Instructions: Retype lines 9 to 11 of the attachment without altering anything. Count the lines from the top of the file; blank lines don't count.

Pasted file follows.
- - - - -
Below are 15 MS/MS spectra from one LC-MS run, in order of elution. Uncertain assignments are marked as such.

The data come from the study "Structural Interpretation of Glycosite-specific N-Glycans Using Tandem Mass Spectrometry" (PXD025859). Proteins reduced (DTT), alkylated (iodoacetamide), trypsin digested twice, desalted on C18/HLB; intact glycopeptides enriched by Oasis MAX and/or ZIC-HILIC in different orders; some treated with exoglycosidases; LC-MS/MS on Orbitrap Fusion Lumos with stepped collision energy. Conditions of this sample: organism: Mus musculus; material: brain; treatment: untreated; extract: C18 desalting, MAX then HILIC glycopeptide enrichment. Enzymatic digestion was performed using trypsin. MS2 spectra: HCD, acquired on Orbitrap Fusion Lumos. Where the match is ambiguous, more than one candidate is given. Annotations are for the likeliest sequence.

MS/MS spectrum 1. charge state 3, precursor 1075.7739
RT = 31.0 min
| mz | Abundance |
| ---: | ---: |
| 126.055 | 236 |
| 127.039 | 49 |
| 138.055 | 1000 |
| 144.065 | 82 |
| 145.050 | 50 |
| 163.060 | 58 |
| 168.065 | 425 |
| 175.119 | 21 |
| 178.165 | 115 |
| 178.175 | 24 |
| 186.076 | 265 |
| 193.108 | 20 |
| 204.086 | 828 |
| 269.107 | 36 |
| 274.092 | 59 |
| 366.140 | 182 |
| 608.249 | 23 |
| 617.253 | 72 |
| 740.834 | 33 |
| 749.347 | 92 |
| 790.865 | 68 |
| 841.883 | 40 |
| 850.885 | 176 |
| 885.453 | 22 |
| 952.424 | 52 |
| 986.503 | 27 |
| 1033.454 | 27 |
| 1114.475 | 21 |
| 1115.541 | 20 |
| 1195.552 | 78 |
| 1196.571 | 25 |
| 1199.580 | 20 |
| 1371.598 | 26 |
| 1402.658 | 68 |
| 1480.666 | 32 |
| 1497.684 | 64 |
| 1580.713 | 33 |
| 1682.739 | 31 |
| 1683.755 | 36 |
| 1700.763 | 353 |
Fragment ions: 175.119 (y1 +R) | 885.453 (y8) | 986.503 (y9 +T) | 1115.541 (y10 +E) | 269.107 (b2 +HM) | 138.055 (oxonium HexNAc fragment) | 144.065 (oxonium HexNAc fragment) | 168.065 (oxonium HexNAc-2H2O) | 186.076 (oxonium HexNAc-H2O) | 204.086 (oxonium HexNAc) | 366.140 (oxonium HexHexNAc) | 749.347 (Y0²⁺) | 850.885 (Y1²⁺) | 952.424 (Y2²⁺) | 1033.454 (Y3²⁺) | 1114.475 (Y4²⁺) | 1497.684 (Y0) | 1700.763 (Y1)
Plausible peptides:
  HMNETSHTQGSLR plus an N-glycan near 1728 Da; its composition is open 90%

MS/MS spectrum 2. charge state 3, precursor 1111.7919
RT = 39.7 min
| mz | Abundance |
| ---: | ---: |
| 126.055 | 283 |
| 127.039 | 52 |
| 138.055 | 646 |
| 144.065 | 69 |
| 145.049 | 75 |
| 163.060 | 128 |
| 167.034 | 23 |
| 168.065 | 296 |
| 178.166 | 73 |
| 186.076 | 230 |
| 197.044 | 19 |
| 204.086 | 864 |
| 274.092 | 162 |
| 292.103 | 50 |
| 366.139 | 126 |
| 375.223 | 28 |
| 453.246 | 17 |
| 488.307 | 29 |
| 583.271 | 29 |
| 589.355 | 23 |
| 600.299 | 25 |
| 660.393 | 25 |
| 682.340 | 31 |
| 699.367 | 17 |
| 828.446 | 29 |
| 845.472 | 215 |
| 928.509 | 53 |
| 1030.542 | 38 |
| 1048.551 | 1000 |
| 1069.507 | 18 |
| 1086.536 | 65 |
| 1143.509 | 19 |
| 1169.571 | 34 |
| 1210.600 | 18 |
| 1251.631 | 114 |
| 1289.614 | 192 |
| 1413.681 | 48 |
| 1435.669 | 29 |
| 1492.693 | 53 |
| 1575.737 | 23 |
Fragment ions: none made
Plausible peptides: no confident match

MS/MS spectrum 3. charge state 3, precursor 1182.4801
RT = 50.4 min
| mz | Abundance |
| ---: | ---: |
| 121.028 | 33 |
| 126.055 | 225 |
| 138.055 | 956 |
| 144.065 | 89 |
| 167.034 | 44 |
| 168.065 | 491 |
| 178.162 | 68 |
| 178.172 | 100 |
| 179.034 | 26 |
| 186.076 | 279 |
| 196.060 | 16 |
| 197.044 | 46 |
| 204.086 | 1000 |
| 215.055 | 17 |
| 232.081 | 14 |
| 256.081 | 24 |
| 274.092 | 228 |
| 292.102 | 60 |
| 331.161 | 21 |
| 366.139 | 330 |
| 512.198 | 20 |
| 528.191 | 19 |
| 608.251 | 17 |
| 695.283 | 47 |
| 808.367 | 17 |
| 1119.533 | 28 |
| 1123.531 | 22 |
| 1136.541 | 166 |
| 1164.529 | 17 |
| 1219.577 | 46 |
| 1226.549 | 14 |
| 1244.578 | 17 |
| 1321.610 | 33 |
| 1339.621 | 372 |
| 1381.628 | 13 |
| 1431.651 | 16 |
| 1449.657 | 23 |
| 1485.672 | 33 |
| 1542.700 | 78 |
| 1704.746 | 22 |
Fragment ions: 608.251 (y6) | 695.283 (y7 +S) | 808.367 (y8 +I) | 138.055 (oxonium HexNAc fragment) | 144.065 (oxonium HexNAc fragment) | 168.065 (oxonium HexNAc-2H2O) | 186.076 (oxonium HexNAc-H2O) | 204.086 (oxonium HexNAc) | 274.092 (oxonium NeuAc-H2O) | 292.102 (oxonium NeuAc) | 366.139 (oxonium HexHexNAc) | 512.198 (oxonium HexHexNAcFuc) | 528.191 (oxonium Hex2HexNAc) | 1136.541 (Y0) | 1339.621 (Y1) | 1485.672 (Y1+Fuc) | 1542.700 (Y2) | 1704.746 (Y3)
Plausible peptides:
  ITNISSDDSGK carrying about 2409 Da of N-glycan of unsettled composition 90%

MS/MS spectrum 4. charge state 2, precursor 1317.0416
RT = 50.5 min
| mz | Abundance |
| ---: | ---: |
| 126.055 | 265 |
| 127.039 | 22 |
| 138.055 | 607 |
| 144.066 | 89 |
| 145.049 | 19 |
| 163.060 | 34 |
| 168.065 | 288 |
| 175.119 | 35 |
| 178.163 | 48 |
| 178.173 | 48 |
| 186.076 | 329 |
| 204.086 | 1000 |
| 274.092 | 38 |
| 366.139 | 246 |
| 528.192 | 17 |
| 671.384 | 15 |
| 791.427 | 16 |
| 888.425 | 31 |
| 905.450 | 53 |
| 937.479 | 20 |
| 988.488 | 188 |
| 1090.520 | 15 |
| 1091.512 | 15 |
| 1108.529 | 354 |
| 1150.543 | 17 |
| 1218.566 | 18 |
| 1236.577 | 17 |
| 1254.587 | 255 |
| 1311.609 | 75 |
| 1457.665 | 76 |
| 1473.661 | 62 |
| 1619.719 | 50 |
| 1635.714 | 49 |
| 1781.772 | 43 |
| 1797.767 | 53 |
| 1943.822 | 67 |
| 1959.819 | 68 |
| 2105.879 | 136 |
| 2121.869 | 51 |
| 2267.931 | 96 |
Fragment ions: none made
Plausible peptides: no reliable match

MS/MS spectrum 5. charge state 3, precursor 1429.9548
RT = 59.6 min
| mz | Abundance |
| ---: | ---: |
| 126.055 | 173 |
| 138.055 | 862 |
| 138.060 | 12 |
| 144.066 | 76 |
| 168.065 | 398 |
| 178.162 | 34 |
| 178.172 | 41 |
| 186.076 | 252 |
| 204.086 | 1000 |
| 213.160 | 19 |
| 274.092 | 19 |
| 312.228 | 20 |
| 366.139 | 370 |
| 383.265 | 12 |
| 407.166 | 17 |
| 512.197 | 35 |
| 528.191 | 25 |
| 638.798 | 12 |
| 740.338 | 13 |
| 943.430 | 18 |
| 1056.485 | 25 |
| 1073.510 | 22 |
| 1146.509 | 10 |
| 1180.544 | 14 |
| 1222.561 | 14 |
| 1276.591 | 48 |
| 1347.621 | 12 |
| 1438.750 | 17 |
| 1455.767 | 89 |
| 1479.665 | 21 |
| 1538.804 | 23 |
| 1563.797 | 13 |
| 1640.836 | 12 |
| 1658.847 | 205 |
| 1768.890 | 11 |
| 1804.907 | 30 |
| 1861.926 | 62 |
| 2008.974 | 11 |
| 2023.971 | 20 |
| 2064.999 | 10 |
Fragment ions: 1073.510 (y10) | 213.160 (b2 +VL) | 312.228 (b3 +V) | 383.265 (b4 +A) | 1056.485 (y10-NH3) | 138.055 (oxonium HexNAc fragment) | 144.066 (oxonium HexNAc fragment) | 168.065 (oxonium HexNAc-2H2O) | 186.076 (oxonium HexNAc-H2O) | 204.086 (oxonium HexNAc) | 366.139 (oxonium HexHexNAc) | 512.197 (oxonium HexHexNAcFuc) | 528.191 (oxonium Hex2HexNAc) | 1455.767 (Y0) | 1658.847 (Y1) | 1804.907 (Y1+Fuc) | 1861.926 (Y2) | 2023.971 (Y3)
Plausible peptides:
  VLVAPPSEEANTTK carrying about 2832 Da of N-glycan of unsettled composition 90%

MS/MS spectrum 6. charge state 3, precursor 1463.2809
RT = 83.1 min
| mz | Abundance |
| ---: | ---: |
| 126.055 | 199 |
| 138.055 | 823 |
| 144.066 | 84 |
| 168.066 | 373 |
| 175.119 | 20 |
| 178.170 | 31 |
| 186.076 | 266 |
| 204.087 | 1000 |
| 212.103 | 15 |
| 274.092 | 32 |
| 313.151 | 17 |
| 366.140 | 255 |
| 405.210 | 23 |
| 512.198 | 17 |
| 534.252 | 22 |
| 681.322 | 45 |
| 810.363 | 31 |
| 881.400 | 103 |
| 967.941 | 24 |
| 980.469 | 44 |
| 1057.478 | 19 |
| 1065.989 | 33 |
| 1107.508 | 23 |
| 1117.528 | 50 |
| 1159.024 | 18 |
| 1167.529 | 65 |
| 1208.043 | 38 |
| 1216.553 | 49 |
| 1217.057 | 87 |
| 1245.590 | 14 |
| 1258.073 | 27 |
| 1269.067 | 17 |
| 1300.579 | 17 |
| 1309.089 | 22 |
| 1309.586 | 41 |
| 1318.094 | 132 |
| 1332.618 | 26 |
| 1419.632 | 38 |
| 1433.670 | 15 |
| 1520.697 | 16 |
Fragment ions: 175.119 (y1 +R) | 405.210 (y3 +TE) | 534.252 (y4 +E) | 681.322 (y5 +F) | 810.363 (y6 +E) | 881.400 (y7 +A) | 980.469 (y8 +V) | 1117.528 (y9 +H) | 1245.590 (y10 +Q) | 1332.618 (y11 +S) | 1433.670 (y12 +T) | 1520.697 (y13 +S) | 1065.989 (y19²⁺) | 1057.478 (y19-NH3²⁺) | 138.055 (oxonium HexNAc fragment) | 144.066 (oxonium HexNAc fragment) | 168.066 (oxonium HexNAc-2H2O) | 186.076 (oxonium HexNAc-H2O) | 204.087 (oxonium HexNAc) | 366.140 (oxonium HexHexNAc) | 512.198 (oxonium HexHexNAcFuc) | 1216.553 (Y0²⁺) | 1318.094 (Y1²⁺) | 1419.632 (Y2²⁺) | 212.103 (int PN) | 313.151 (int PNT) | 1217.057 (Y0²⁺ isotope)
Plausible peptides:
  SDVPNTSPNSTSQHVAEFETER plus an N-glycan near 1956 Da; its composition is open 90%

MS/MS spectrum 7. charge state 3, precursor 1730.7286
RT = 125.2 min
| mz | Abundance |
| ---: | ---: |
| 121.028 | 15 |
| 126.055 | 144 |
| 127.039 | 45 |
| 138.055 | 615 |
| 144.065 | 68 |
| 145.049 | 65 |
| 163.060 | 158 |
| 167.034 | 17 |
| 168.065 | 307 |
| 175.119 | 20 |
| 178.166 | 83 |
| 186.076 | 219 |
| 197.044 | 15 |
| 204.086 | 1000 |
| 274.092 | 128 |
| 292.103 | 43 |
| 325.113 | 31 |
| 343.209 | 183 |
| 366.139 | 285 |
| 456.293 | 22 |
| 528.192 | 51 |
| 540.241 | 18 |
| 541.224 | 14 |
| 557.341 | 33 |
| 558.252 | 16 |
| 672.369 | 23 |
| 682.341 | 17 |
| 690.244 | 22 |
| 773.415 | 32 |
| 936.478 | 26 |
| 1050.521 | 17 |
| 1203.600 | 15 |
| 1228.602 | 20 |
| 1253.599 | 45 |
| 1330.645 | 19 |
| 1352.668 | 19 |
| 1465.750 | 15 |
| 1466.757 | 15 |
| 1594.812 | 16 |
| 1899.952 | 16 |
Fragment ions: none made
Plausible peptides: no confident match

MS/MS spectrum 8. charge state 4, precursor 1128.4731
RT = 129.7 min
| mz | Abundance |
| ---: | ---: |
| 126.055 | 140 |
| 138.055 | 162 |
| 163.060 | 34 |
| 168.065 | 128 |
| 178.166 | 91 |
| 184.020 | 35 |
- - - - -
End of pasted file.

| 138.055 | 1000 |
| 144.065 | 82 |
| 145.050 | 50 |